Normal wear and tear on a home often leaves marks and scuffs on the walls and so today I want to share my tips and tricks for How to Touch Up Paint with you. If you are looking repaint an entire room, check out my post about How to Quickly Paint a Room HERE. But if you just need a little touch-up painting done, keep reading for all my tips.
How to Touch Up Paint
Touching up paint can be tricky. Often when we try to do this, the areas we touch up turn out darker, we can see edges or the paint doesn’t seem to even match at all anymore.
Thankfully these problems can be easy to solve. But there are some tips and tricks that are important to know first.
Will touch up paint blend in?
Touch up paint can blend in, but it really depends on a lot of variables. Keep in mind that touch-ups on a flat paint (with a matching flat paint) will be easier to blend in then a high gloss paint. If you dilute the old paint before touching up, use the same kind of applicator, and use a light hand and feather the touch-up, you should be able to get a nice touch-up job without too much trouble. Keep reading for more tips and tricks for doing this.
Why is my touch up paint darker?
Paint touch-ups usually look darker because there is less moisture (and therefore more pigment) in the touch-up paint than the original paint coat. This can happen for a few reasons:
- Stored paint can lose water and moisture over time causing there to be less moisture in the touch-up paint
- Less moisture in the paint will mean that the evaporation and wicking will happen at a different rate than the original coat of paint which will cause color differences
- Depending on painting conditions like temperature and humidity, evaporation and wicking that can also happen at different rates than the original coat of paint can cause color differences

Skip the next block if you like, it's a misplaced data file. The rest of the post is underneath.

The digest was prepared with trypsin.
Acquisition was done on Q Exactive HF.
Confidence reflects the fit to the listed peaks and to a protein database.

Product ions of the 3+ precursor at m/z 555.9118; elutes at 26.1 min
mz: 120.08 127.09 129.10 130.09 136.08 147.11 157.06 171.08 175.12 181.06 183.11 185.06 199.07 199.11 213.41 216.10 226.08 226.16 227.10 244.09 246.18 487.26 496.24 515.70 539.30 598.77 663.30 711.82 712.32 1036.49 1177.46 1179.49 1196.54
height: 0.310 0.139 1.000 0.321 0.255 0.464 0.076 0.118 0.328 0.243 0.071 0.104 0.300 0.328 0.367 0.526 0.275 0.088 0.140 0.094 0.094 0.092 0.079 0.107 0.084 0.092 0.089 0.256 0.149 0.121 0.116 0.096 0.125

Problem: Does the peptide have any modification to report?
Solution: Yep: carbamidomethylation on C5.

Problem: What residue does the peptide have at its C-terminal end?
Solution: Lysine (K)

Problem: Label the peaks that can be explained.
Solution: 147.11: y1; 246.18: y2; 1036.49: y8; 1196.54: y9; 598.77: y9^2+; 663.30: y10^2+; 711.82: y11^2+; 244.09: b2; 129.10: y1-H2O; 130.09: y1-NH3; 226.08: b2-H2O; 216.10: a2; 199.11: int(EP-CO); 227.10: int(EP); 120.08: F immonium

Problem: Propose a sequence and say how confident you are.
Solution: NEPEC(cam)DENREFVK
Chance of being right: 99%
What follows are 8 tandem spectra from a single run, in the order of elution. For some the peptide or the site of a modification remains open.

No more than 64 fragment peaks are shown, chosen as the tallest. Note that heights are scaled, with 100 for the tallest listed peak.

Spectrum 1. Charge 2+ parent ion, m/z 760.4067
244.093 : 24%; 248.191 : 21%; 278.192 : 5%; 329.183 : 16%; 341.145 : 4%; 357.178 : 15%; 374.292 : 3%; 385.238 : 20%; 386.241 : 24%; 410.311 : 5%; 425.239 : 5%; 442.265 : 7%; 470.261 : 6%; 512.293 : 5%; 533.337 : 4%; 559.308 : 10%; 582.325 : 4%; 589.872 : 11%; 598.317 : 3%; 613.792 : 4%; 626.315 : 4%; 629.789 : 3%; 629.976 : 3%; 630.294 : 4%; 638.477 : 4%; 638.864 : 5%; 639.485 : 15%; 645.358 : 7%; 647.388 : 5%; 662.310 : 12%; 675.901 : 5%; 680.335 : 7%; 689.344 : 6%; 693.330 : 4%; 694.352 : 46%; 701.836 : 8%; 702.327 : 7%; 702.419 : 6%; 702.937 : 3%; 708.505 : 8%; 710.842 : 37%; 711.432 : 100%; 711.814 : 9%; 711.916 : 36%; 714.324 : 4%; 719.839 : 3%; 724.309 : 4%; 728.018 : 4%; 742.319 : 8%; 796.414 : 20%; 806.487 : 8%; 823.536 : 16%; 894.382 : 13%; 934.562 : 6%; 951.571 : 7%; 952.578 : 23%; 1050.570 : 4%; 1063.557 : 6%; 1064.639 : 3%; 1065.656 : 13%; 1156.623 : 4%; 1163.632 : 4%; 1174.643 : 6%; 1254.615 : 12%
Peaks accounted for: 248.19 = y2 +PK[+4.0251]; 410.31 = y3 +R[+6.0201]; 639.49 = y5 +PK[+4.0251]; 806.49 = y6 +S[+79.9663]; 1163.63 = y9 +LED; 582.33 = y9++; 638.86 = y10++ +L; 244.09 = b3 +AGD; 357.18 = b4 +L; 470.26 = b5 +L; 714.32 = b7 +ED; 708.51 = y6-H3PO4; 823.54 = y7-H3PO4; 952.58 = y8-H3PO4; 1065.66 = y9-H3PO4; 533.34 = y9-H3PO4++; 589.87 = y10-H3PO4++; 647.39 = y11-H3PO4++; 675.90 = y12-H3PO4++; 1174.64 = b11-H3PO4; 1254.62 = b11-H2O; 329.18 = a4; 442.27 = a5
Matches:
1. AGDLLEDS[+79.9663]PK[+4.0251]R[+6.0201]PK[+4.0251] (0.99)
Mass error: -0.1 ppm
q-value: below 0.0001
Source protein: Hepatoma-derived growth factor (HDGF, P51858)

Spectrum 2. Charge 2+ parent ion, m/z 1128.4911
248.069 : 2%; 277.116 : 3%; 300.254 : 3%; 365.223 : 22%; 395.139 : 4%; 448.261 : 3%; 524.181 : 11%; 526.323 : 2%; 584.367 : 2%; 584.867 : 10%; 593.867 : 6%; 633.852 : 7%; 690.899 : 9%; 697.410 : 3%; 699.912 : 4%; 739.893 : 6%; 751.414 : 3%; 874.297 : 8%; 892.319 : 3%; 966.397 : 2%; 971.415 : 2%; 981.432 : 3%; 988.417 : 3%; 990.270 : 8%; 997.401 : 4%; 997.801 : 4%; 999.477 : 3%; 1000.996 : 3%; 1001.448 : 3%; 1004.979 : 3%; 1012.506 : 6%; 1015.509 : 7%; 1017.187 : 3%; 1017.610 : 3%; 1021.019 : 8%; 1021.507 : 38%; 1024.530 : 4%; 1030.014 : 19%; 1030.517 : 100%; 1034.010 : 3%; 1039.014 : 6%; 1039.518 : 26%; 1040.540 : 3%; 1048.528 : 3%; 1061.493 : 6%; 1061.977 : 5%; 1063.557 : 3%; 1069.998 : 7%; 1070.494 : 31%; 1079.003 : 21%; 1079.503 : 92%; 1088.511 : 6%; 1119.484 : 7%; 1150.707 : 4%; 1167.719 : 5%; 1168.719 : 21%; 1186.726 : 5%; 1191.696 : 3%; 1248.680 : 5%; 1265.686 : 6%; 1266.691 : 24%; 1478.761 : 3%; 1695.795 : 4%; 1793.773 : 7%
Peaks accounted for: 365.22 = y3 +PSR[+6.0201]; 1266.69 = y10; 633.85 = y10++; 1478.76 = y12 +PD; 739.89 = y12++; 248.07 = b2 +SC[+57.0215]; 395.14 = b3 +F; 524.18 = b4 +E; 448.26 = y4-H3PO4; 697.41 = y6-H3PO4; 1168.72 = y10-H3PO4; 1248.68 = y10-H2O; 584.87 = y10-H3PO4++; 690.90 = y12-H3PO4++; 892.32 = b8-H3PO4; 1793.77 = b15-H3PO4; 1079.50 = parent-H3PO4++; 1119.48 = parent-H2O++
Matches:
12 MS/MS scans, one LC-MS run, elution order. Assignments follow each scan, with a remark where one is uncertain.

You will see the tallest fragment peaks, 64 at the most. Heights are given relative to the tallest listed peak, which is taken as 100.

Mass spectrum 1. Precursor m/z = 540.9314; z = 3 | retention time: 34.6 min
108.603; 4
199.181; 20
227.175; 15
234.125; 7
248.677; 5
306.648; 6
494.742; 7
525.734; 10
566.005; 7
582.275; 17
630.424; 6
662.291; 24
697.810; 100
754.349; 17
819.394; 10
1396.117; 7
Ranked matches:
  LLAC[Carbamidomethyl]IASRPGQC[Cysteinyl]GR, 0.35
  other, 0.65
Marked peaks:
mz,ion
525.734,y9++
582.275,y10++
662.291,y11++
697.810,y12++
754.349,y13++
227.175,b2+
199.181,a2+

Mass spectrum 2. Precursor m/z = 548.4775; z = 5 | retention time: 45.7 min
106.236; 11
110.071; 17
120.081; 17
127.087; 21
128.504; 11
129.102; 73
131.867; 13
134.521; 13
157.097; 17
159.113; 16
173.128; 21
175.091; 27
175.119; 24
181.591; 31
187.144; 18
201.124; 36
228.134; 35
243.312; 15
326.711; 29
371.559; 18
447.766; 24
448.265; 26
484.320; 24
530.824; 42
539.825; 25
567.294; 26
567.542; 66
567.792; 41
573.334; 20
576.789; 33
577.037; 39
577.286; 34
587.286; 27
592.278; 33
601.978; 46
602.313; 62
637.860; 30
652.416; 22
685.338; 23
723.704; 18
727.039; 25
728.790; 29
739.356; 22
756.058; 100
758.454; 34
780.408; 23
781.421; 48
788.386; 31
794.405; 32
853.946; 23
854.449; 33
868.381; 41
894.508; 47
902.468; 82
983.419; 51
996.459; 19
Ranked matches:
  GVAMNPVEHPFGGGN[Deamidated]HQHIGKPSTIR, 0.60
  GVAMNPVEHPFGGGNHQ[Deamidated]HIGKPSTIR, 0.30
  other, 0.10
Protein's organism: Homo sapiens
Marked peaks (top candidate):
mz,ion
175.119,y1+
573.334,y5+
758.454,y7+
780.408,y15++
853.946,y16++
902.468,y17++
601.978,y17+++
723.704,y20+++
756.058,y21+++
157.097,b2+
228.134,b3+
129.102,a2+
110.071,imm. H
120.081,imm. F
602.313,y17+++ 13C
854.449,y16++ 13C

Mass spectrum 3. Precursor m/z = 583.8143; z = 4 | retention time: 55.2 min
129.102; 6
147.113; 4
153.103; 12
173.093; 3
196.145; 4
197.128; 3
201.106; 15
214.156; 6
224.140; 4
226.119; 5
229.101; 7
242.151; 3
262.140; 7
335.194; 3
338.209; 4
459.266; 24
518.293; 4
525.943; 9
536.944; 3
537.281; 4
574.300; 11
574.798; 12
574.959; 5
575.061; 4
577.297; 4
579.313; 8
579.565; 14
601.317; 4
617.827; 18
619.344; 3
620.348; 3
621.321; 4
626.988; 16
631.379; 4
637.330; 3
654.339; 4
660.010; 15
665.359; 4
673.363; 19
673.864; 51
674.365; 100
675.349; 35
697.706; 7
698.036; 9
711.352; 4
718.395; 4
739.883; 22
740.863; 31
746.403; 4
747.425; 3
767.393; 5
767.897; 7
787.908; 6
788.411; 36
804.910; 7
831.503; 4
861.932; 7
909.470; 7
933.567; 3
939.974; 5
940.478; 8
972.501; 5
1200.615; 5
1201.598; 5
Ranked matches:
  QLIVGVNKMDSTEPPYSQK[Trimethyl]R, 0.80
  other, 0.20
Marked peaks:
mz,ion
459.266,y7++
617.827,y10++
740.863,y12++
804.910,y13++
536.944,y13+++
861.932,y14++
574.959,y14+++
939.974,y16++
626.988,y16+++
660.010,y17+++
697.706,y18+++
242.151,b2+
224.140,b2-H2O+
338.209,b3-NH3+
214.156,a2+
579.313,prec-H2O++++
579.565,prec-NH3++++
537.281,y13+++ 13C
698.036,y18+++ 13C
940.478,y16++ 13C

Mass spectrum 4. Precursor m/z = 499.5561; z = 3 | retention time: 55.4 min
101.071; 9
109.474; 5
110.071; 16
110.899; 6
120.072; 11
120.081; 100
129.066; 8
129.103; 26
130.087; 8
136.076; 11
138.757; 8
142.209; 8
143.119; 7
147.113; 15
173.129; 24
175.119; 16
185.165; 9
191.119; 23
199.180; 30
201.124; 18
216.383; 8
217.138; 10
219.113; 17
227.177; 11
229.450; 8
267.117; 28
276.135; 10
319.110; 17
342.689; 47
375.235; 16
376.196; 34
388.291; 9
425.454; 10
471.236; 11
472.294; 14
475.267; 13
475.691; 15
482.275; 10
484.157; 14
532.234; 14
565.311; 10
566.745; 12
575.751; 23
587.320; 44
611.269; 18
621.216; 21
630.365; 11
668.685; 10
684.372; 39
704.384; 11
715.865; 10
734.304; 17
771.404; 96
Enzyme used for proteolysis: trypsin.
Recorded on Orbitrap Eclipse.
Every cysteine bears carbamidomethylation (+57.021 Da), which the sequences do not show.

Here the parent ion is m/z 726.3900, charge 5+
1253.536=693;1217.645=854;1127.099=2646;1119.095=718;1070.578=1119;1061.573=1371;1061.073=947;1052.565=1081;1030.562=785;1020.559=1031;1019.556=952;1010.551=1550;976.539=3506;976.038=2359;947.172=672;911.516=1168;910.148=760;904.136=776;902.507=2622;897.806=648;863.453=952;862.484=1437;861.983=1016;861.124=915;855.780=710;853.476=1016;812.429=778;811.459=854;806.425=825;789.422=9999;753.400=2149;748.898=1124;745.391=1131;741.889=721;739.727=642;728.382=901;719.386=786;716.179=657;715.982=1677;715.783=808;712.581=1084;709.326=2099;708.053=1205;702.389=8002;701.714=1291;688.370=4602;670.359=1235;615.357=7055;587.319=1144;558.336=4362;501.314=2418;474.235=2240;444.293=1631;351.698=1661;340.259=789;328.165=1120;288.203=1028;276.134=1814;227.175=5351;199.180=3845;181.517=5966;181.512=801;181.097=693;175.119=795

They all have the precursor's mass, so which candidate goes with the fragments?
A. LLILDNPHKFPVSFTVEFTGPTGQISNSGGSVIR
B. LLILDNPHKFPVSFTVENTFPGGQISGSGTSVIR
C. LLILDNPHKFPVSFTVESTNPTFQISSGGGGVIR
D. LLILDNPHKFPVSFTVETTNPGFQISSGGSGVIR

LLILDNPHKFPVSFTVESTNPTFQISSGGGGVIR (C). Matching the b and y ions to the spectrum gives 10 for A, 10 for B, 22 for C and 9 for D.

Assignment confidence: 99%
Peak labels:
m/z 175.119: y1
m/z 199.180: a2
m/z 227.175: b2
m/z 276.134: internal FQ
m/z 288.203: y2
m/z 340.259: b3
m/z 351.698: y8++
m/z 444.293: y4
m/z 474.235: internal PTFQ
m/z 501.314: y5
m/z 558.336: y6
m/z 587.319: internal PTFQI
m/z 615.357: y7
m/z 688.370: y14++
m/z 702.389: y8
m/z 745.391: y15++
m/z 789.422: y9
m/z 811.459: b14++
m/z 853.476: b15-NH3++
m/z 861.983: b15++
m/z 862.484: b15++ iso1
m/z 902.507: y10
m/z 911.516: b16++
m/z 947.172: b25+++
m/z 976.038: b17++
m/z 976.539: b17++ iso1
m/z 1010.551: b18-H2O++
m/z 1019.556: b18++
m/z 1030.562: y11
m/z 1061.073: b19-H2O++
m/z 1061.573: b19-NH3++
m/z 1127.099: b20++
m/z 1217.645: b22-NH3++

Basically, water, evaporation, and wicking play important roles in determining how the paint coat looks. And those things change due to time, access to air, heat, cold and current air conditions.
Because there is no way to ensure that the evaporation and wicking of the touch-up paint occur at the same speed as the original coat with all of those factors, it is hard to ensure an exact match. But if you store your paint correctly, and follow a few easy tips for touching up walls, you will learn how to master touch-ups in no time!
How do I store paint properly for best touch-up results?
Stored paint can lose water and moisture over time which will cause issues with touching up paint. Here are a few tips for storing paint properly to help avoid as many issues as possible:
- Wipe the paint off of the groove in the paint can and the rim of the lid so that you can get a good seal when putting the lid back on the paint can
- Do not close the paint can with a hammer, that can damage the lid shape and you won’t get as good of a seal
- Use a rubber mallet and a block of wood to seal your paint can properly
- Store paint in a dark, room temperature location
- Do not store paint in an attic, a garage or a basement
- Do not store paint in direct sunlight (UV rays fade pigment)
- Do not store paint where it can freeze (this ruins latex paint)